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I am struggling with the following optimization problems.

Problem 1

\begin{align}\max_{\alpha, s_1, s_2}&\quad s_1 + s_2 - \gamma (s_1 (K_1 +c_1 + s_1) + s_2 (K_2+ c_2 + s_2) + 2\alpha K) +C\\\text{s.t.}&\quad s_1 \geq 0, s_2 \geq 0, \alpha \geq 0, \alpha \geq A-s_1 - \beta s_2\end{align}

Problem 2

\begin{align}\max_{\alpha, s_1, s_2}&\quad s_1 + s_2 - \gamma (s_1 (K_1 + s_1) + s_2 (K_2 + s_2) + \alpha K)\\\text{s.t.}&\quad s_1 \geq 0, s_2 \geq 0, \alpha \geq 0, B-s_1 - \beta s_2 \leq \alpha \leq A-s_1 - \beta s_2\end{align}

where $K_1 >0, K_2 >0, C>0, 0<\beta<1, 0<B<A, \gamma >0, c_1, c_2 >0 $ are constants.

If for a given $\gamma = \gamma'$, the optimal objective value of Problem 1 is greater than that of Problem 2, is the optimal objective value of Problem 1 greater than that of Problem 2 for all $0< \gamma < \gamma'$?

I can prove this when the constraints $s_1, s_2, \alpha \geq 0$ do not exist. I proved it by determining a closed form solution for each problem and just compared the two (derivative with respect to $\gamma$ yields lower value for Problem 1 for all $\gamma >0$). How can this be solved when the non-negativity constraints are introduced?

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If I understood everything correctly this should be false. The following is a counter example.

Let $\epsilon >0$ be small. Choose $K_1=K_2=2$, $c_1 = c_2 = 3$, $K=\epsilon$, $B=\epsilon, A=2\epsilon$, $\beta = \epsilon$ and $C = 4\epsilon^2$.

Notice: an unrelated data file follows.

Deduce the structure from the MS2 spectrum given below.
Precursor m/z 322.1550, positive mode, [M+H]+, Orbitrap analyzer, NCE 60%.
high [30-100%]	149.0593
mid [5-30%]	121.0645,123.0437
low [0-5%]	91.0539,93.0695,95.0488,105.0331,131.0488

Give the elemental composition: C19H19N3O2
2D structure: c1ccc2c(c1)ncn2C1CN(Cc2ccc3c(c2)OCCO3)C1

First consider $\gamma=\gamma'=1$:

Then the first objective becomes: $$ -(s_1^2+4s_1+s_2^2+4s_2+2\epsilon\alpha) + 4\epsilon^2 $$ This is optimized by $s_1=s_2=0$ and $\alpha=A=2\epsilon$ giving an objective of $0$.

Then the second objective we find: $$ -(s_1^2+s_1+s_2^2+s_2+\epsilon\alpha) $$ This is optimized by $s_1=s_2=0$ and $\alpha=B=\epsilon$ giving an objective of $-\epsilon^2$.

Thus the optimal solution for the first problem is bigger than the one for the second.

Now consider $\gamma=\frac{1}{4}<\gamma'$:

Now the first objective becomes: $$ -\frac{1}{4}(s_1^2+s_1+s_2^2+s_2+2\epsilon\alpha) + 4\epsilon^2 $$ This is again optimized by $s_1=s_2=0$ and $\alpha=A=2\epsilon$ giving an objective of $3\epsilon^2$.

And for the second objective we find: $$ \frac{1}{2}(s_1+s_2)-\frac{1}{4}(s_1^2+s_2^2+\epsilon\alpha)) $$ Here we consider the (not necessarily optimal) solution $s_1=0, s_2=1$ and $\alpha=0$ giving an objective of $\frac{1}{4}>3\epsilon^2$ for sufficient $\epsilon$.

Thus we have a contradiction to your conjecture.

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  • $\begingroup$ First of all, thank you so much for your comment. But in Problem 2, we have the constraint $\alpha \leq A - s_1 - \beta s_2$. If we use $A = 2 \epsilon$, $(\alpha, s_1, s_2) = (0, 1, 1)$ is infeasible. $\endgroup$ – OR_student Nov 25 '20 at 14:44
  • $\begingroup$ That's a good point, but we should be able to fix it by adjusting $\beta$ accordingly and using $s_1=0, s_2=1$. I have adjusted my answer! $\endgroup$ – SimonT Nov 25 '20 at 15:23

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